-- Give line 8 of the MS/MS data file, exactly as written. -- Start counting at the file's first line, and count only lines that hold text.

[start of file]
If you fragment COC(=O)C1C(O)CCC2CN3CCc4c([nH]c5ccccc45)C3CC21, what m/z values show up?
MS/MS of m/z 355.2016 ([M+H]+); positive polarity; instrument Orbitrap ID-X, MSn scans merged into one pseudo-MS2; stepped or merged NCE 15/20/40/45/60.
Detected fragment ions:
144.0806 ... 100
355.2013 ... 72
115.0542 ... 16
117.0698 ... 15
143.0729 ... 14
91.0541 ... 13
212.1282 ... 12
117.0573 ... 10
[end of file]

143.0729 ... 14